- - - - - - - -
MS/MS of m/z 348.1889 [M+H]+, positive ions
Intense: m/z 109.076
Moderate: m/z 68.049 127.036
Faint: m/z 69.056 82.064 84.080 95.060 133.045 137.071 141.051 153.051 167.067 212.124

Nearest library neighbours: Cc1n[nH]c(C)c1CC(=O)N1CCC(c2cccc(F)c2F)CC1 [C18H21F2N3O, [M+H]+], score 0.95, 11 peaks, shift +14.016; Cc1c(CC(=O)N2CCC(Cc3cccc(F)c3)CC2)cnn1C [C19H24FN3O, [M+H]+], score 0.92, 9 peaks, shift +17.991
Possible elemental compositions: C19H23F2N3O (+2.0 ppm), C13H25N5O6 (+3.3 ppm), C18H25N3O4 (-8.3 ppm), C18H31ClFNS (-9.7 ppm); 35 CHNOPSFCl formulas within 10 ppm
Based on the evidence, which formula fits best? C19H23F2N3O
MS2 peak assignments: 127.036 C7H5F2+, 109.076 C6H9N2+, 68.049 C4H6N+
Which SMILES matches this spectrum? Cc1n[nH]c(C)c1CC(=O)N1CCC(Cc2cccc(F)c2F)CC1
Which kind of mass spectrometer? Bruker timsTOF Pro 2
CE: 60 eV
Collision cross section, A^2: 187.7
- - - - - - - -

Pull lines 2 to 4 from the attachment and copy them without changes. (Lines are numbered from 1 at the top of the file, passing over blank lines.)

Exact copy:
Intense: m/z 109.076
Moderate: m/z 68.049 127.036
Faint: m/z 69.056 82.064 84.080 95.060 133.045 137.071 141.051 153.051 167.067 212.124